I first started using incense back in my Uni days - the joys of having the odd smoker for a flatmate on and off. I found it was also useful during meditation sessions where I couldn't 'get out of my head' to better see the day's problems from a different point of view - watching the smoke slowly drifting, morphing shape and diffusing gave me something visual to lock onto and that would often help a lot. So... yes, I think I know a little bit, but not much, about incense.
Which is why coming across it in a coreless stick format was such a surprise - I have only ever known sticks to have a bamboo core for stability, and the only coreless format I have used has been cones. I was not at all sure how I would burn these - standing them up in a holder or bowl of sand would mean that whatever was not in open-air likely wouldn't burn, but laying a stick down on a wooden surface would likely damage the surface. However, a visit to a local opp shop and I had a 20c saucer big enough to hold a full stick without any hanging over the edge.
I found these sticks incredibly easy to light - not having the bamboo core means ignition is instant, and a quick puff of breath will put out any lingering flame. And so, the smoke began.
For me, scent is not always the key factor - sometimes I want something in the air to help me wake up, fall asleep, remain alert, chill out... so whatever will do the job will get the job, whether I find the smell particularly pleasant or not. (Sometimes a bad smell is the plan - to 'encourage' me to get outdoors. ) Having never sniffed agarwood before, I was curious to note that, fresh out of the tube, it didn't have any particularly strong smell for me. This only made me more curious to find out what sort of smell and effects it would have on me once it was lit.
The scent that wafted up after a few moments was lightly smokey, as expected, but sweet with it, and there was a definite hint of something almost fruity in there for me. It made me think of the times I have visited the Redwood Forest in Rotorua, shortly after rain when the petrichor is just starting to fade off again. It's a smell that instantly brought on a memory of peace and communing with nature, while at the same time lifted my mood somewhat. Though that may have been from the memories associated with that forest - I have enjoyed many visits to the elevated Treewalk and the Altitude Zipline Tours that operate from that location.
Each tube has 20 sticks, and while they look slim and like they will flash-burn in seconds, they don't. They last for anywhere between 30-45 minutes depending on the environment, and they burn low and slow. While it is not advised to pick one up by the glowing spark, there's no fear of it catching fire unless you dump pure oxygen on it - it burns so cool that you can't light another stick off the embers of one, unlike sparklers for example. This is again due to the lack of a bamboo core, which burns hotter.
Overall, this was an education and a revelation for me - full of firsts; first encounter with agarwood (Which is now very high on my list of acceptable chill-vibes scents), first encounter with a coreless stick and first time burning incense laying flat. One thing that is definitely worth noting - these are made by hand, in small batches, by teams of makers - almost every stick will have a slight variation to the colours, due to minute variations in the ingredients and the manufacturing process - this is not machine-made stuff. A little high on the price tag for every use, this is an exceptional product I will recommend to anyone who wants the best and understands that you get what you pay for.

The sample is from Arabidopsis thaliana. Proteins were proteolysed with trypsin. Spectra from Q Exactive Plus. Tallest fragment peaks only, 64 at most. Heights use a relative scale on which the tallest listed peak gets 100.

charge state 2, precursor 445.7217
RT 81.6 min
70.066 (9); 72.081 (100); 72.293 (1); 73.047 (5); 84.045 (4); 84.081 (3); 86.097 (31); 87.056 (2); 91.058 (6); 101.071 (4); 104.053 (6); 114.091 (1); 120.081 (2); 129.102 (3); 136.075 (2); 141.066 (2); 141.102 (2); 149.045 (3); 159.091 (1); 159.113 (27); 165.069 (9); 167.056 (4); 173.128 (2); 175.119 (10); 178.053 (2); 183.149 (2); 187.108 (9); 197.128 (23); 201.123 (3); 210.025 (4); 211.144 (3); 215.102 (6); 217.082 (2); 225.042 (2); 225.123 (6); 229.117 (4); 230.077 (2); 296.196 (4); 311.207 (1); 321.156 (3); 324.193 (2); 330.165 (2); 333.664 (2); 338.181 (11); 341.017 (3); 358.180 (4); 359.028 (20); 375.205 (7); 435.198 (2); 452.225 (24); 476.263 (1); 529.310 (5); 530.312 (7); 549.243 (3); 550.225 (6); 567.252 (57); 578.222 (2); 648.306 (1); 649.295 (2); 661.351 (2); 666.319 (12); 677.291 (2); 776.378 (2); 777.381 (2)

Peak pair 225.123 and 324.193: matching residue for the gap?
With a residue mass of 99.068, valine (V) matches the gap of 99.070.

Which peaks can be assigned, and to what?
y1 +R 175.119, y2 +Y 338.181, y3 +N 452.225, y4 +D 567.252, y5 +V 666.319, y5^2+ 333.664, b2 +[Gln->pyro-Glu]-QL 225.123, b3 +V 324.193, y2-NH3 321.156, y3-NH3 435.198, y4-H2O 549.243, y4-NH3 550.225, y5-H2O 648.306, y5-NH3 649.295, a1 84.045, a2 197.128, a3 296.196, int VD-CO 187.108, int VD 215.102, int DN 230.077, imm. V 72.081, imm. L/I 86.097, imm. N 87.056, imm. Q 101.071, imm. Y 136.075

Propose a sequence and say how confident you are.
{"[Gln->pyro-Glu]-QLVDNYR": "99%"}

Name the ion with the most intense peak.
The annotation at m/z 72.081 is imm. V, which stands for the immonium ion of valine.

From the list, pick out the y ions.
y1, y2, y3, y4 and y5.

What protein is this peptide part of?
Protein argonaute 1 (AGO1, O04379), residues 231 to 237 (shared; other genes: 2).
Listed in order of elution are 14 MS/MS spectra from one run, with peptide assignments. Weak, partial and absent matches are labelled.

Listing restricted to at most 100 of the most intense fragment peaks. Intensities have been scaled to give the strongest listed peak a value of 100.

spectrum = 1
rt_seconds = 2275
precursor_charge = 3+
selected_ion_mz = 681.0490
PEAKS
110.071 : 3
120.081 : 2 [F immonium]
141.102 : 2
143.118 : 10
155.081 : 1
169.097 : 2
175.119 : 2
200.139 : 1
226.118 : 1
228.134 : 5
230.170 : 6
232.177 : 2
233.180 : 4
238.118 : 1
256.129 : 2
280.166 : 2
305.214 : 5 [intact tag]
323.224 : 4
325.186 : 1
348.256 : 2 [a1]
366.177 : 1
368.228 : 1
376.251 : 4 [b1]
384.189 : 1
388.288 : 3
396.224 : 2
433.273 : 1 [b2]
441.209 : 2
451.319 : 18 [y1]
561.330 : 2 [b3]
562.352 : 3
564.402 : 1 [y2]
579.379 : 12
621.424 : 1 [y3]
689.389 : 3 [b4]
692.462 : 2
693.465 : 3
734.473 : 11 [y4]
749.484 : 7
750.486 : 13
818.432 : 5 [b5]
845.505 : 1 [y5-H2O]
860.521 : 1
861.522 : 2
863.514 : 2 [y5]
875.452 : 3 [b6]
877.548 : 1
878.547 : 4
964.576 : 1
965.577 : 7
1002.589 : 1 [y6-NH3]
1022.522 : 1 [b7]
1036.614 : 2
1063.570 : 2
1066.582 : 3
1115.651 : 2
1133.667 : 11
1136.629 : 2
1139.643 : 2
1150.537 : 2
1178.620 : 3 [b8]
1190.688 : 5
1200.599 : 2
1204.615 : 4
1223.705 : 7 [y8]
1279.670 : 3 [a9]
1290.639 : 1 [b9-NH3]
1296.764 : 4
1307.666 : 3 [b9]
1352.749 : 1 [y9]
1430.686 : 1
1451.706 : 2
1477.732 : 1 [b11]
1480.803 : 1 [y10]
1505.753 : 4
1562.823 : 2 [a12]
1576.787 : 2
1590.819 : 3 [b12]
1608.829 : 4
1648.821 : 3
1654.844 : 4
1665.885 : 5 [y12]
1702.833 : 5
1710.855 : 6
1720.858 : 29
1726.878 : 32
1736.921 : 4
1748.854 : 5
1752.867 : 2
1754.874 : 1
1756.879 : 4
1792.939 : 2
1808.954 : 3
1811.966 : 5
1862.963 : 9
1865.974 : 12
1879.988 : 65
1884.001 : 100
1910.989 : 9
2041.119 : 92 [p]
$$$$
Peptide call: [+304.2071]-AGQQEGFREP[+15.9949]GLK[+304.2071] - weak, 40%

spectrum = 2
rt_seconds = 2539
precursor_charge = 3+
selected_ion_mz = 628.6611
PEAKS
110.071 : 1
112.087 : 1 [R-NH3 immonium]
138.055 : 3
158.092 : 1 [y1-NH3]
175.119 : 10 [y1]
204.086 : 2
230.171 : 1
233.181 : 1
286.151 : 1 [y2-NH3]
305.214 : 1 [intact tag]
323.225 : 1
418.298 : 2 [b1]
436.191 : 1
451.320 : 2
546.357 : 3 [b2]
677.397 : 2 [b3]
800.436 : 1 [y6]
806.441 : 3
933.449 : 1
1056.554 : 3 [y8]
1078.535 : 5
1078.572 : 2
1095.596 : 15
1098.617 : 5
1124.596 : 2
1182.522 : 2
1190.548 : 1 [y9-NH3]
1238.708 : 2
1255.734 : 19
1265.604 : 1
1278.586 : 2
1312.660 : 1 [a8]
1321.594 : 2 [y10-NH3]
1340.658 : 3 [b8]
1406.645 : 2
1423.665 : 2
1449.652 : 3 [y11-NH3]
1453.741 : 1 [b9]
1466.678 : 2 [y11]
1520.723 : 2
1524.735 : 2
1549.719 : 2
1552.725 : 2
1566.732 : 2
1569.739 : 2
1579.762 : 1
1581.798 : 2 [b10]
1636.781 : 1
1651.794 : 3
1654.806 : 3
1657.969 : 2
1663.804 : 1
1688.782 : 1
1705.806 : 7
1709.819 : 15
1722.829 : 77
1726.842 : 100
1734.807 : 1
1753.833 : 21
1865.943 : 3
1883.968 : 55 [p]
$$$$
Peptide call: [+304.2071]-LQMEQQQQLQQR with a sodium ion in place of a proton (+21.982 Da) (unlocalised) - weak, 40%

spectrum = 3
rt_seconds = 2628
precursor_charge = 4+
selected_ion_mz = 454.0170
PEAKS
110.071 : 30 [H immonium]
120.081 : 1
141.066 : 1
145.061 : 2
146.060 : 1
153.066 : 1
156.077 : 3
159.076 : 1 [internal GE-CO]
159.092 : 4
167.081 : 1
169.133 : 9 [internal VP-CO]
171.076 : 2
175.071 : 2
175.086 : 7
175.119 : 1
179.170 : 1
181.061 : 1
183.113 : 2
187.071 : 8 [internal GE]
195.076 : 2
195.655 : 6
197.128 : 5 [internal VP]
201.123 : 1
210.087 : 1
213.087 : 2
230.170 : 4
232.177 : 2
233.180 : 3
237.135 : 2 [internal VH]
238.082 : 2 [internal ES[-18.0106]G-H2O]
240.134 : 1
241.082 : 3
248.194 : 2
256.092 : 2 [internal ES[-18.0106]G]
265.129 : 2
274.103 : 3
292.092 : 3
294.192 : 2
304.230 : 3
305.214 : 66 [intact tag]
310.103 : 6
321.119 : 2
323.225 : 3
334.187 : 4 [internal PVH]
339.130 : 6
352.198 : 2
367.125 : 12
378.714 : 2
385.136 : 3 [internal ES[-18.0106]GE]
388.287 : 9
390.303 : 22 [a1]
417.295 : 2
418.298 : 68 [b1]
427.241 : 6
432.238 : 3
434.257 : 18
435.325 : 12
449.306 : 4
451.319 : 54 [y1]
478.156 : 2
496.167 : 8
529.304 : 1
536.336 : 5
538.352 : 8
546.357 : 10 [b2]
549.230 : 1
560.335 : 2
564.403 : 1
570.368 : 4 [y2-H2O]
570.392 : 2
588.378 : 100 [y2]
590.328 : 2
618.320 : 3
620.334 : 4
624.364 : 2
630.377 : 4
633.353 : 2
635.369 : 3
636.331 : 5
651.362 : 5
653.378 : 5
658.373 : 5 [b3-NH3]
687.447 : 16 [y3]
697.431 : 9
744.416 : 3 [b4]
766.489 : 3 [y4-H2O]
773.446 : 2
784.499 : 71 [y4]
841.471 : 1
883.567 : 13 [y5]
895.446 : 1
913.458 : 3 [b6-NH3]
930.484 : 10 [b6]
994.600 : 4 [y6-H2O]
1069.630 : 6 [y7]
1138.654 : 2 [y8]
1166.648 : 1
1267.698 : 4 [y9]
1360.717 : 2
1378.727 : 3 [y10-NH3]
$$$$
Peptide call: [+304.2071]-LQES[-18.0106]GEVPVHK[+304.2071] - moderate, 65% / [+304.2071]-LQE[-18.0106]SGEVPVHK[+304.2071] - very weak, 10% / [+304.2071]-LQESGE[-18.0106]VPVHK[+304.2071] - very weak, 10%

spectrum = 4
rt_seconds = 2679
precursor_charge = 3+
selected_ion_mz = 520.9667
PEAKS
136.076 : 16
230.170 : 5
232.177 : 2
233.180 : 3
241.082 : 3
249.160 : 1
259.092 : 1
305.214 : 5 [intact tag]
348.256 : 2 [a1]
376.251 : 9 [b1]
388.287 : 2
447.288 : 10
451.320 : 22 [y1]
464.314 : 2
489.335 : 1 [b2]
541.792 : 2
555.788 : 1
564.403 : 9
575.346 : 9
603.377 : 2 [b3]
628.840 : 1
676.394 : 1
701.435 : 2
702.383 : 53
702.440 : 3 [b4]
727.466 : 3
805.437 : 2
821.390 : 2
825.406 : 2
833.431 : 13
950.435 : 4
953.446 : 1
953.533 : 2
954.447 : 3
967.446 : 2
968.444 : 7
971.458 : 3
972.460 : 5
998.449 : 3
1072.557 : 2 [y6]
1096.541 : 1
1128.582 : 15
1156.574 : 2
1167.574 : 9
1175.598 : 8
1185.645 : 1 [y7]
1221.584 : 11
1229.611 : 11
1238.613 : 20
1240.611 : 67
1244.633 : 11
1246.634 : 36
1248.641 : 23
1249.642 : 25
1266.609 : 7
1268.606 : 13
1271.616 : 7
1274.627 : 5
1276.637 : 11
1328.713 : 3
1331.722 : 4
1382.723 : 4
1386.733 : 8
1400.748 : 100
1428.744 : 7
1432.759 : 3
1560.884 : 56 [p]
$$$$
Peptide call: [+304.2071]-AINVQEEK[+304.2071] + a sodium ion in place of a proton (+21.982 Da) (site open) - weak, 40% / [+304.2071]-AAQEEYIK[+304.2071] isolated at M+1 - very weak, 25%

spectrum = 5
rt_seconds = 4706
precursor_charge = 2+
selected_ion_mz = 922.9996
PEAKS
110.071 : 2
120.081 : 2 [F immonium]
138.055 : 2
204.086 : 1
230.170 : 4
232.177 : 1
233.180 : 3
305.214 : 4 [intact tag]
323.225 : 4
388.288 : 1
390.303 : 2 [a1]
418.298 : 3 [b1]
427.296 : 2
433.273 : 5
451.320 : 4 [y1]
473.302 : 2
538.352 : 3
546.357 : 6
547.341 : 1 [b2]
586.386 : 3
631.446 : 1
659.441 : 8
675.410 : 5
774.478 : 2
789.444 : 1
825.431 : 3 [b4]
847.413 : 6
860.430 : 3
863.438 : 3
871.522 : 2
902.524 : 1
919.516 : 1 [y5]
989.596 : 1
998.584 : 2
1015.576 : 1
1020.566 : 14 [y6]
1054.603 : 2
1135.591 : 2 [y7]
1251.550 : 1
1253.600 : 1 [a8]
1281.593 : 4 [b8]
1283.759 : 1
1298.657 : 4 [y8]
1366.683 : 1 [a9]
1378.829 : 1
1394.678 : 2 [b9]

Full disclosure my husband and youngest and I all have the flu. Where as I am on the mend I am still quite foggy so even though I feel so silly for taking so long to open the tube I have an excuse. I am used to having cabs on my incense sticks and I spent quite a while trying to figure out how to open it. I even contemplated used scissors. Looking back I can't believe how silly I was because there was this sticker in the middle of the tube that I completely over looked. I assumed it was from KIWIreviews because it was quite crooked. After a couple of minutes it dawned on my to peal the sticker and that is when I found the opening - so silly.
The next thing I found is the incense sticks are very flimsy and can snap very easily. I selected the one I wanted to use and it just broke in my hand. No matter where I placed my hand it just broke. I went thru two sticks before I just let it rest in my palm.
I put it into my incense holder and realised that there is no exact place to burn, it didn't matter what end you burnt. Usually I have a stick and an area that you light but this one the whole stick burns and it doesn't matter how you place it in the holder. Lighting it was easily and blowing the flame out was also very simple. I love watching the smoke makes shapes as it burnt down rather quickly. It did not leave much ash which is great as have had some in the past that made quite a mess.
The smell does not linger the way I like it just kinda faded away. It is not over powering either. Its a sweet smell. My initial reason for getting is we have (had) a kitten who was having a few accidents around his potty and I wanted something to help disguise the smell. Unfortunately Zim was killed a week ago by a car - my two girls are good with the potty but I still have placed the holder close to the area.
It is nice but not quite the incense stick for me. I like stronger smells and I don't think this is the right scent for me either. I will continue to use them, as you never know it might grow on me.